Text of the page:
The Dodgers are upping their profile in international signings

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Under Frank McCourt, the Dodgers spent the least amount of money of all 30 teams on international signings last year. Indeed, over McCourt’s entire tenure, international signings were all put kicked to the curb in terms of priority. That was something the new Dodgers owners said they’d change. And, according to the Los Angeles Times, they’re changing it.

In a news release, the Dodgers said they were in the process of signing 20 players from Latin America. The release did not name the players and not all the signings apparently are official yet …

Buster says the signings total in the $400-500K range. In all of 2011 the Dodgers spent $177K on such signings.

It’s possible that there’s not a gem in that pile of players, but they never even gave themselves a chance to find one when McCourt was running the show.

Nick Markakis leads all NL outfielders in All-Star voting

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I would hope by now that I no longer have to preface All-Star talk with my usual “none of this matters” disclaimers, but please keep all of that in mind when I mention that Nick Markakis is leading all National League outfielders in All-Star voting.

Markakis, with 1,173,653 votes, has surpassed the slumping Bryce Harper in that category. Harper has 1,002,696 votes. The third place outfielder is Matt Kemp of the Dodgers with 925,697. Fourth place — Charlie Blackmon of the Dodgers — is like 300,000 votes back of Kemp.Yes, Markakis, Harper and Kemp may be the starting NL outfield. Brandon Nimmo — not on the ballot — should be grumpy, but he’ll get his chance I’m sure.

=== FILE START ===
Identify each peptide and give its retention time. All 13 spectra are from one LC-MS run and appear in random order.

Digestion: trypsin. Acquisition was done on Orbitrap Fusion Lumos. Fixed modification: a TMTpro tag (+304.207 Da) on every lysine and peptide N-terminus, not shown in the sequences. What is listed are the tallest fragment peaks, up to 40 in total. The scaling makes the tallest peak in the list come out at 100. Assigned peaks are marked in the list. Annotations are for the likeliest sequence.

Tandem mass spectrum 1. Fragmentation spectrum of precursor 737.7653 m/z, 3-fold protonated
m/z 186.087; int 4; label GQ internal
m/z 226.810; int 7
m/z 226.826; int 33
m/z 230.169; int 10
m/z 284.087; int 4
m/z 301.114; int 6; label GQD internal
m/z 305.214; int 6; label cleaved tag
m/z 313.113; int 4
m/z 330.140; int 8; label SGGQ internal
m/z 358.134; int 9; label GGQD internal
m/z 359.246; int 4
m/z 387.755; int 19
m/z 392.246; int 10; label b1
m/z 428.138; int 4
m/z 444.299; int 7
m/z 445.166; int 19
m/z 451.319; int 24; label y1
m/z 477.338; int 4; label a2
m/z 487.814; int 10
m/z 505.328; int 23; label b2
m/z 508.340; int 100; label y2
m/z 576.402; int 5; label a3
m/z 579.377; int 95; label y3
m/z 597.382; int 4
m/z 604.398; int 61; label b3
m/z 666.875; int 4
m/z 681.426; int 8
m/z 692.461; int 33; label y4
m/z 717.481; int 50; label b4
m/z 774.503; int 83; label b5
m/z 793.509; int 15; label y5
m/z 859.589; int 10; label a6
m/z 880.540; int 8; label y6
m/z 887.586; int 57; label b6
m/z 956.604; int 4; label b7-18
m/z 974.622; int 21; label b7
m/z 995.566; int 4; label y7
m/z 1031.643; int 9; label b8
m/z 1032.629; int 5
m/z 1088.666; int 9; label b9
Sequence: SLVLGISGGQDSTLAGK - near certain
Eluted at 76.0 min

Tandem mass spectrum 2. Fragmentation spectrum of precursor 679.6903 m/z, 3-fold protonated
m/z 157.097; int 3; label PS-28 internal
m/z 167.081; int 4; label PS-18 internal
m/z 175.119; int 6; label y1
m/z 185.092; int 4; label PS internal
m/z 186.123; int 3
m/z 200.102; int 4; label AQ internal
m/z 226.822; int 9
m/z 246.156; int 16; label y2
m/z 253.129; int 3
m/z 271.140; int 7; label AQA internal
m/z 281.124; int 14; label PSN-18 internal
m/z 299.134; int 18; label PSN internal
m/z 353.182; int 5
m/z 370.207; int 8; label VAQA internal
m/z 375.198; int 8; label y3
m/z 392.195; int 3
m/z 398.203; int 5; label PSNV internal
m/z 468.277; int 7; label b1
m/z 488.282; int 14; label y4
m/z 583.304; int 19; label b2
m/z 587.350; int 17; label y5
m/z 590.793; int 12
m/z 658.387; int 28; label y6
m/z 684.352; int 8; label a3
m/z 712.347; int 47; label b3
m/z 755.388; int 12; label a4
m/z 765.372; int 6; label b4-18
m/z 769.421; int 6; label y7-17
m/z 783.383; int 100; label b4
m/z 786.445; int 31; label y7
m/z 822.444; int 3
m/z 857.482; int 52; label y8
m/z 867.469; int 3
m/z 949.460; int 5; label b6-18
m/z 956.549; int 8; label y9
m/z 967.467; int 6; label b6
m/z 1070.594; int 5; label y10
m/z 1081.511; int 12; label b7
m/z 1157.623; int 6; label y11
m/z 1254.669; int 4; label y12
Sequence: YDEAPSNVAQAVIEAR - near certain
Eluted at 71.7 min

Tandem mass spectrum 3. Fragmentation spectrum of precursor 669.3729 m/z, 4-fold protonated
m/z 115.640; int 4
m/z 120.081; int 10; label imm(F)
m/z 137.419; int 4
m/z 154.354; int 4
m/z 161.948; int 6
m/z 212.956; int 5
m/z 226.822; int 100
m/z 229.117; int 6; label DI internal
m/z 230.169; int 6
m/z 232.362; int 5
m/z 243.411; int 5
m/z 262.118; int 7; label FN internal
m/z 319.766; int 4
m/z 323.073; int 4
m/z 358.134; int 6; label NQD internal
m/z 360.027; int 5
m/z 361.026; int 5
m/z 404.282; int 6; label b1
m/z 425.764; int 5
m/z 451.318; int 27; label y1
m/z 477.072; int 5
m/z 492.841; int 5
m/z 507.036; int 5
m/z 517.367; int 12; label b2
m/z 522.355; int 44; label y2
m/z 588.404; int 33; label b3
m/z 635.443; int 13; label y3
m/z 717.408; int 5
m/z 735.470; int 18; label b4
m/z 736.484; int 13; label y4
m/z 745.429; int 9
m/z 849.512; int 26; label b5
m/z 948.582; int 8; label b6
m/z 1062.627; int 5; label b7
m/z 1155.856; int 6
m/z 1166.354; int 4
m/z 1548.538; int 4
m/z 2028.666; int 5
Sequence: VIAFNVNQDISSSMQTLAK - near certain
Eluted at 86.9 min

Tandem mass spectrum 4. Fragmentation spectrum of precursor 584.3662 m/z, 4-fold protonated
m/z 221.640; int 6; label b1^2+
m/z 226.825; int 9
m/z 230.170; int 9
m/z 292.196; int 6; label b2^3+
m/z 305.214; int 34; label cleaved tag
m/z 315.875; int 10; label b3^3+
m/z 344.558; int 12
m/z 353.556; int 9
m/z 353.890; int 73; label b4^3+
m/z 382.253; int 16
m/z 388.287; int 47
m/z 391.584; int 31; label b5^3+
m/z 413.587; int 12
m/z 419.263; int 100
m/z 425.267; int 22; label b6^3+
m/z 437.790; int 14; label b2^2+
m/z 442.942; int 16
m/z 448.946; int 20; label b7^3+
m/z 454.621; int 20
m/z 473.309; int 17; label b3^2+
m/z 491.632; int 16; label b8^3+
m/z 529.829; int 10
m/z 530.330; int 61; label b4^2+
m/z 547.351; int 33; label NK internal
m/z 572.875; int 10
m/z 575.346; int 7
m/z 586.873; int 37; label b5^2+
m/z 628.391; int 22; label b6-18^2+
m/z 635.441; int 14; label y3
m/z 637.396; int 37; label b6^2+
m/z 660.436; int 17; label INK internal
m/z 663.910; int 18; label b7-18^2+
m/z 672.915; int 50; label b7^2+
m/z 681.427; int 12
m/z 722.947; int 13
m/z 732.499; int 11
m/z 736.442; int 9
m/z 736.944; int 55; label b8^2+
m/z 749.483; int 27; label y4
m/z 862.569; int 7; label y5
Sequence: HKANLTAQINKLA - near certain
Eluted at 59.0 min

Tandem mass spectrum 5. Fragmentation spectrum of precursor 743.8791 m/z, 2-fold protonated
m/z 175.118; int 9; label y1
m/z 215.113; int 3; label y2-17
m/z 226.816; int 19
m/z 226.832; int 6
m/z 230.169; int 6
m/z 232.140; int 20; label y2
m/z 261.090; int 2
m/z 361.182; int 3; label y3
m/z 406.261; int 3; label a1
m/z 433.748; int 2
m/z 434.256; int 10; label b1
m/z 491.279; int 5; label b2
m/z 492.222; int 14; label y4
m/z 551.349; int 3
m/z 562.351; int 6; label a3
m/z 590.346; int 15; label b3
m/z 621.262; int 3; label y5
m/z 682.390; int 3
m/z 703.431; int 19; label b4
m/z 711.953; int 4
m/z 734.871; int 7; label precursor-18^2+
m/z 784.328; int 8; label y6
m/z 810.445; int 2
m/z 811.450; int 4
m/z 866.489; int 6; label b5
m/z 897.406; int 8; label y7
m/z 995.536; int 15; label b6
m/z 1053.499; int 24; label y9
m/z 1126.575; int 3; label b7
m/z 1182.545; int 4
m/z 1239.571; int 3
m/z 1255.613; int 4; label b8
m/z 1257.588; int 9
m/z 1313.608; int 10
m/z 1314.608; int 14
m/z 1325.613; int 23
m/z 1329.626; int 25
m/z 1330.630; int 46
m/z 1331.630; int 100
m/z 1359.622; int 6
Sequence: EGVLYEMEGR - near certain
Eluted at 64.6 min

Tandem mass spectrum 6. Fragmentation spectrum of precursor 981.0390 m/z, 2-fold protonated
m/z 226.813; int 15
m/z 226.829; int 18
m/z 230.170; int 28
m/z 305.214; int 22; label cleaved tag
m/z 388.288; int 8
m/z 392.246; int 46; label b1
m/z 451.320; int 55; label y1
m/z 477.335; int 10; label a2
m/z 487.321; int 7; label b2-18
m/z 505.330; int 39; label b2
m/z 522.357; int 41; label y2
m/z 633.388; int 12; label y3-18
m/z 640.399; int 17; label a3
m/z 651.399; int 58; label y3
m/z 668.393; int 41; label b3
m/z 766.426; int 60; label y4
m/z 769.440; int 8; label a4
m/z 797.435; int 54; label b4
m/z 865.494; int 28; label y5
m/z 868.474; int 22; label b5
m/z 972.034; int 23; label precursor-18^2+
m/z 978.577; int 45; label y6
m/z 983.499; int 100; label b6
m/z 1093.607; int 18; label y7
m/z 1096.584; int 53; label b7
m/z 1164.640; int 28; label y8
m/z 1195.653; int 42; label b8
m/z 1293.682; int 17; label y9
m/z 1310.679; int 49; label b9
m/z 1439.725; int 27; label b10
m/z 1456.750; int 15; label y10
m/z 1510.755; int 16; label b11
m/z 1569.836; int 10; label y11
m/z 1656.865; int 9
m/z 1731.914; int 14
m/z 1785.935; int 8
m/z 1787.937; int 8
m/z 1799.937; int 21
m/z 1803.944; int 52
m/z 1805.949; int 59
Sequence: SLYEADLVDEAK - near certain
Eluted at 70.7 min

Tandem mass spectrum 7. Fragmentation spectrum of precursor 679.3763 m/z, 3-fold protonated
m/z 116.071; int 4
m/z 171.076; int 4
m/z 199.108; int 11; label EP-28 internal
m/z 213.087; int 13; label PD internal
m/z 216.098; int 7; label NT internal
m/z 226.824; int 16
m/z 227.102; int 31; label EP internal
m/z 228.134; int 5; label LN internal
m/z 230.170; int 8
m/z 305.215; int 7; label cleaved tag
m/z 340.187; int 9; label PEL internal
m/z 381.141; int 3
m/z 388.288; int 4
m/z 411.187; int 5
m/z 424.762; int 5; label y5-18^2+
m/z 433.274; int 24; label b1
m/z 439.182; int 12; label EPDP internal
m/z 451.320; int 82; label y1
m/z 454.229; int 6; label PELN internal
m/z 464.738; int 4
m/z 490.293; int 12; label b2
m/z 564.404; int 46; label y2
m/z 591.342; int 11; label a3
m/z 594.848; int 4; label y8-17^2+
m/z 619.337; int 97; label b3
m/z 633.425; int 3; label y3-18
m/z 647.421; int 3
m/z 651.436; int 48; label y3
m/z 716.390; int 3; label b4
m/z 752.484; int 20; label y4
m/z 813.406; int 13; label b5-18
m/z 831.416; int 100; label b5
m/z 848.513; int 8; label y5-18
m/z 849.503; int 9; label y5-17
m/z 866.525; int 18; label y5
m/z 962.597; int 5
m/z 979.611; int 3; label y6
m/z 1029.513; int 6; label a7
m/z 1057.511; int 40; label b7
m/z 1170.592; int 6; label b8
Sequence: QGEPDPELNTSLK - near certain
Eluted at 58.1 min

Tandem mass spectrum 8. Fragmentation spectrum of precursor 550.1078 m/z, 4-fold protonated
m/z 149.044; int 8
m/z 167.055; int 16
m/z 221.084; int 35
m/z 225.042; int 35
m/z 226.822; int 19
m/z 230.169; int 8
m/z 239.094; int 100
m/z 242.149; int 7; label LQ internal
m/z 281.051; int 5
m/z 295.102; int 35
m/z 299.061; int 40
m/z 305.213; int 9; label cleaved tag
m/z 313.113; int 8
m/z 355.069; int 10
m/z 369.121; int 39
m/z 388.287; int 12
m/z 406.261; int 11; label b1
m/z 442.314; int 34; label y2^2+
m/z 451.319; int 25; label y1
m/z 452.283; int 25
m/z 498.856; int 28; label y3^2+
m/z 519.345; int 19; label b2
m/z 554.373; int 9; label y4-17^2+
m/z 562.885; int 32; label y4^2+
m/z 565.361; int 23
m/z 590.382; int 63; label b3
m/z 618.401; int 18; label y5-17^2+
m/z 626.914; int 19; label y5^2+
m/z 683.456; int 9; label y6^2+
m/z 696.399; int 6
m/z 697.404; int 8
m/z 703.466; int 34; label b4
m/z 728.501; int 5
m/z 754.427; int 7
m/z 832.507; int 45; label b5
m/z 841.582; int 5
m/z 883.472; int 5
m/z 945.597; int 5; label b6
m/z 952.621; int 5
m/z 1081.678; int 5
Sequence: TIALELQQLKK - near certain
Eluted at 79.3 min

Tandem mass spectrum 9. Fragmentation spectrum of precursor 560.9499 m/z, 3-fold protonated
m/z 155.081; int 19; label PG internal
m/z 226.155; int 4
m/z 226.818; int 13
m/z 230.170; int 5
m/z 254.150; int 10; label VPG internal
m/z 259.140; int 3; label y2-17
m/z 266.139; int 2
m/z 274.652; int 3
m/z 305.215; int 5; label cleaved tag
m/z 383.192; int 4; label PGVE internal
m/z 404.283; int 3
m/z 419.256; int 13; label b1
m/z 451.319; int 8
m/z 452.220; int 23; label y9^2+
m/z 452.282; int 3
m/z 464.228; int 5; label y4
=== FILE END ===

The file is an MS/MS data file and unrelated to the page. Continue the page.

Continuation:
The thing about it: Markakis, for as unexpected as his appearance may be on this list, deserves to at least be in the top three. He’s second in WAR among National League outfielders behind Lorenzo Cain. He’s slowed down a good bit in June and he’s coming off of a 2017 season in which he had a 96 OPS+ and 0.7 WAR, but he’s having quite an outstanding season. I write that mostly so that there is a record of it come October and we’ve all forgotten it.

Seriously, though, good for Markakis, who has never made an All-Star Game. Good for Kemp too for that matter, who most people assumed was a walking — well, limping — corpse heading into this season. Good for Harper because anything that can keep up the guise of him having a good year when, in reality, he’s really not, will help his confidence as he heads into free agency.

Finally, good for the American League, who will likely get to face a far, far inferior National League team next month in Washington.

The rest of the voting: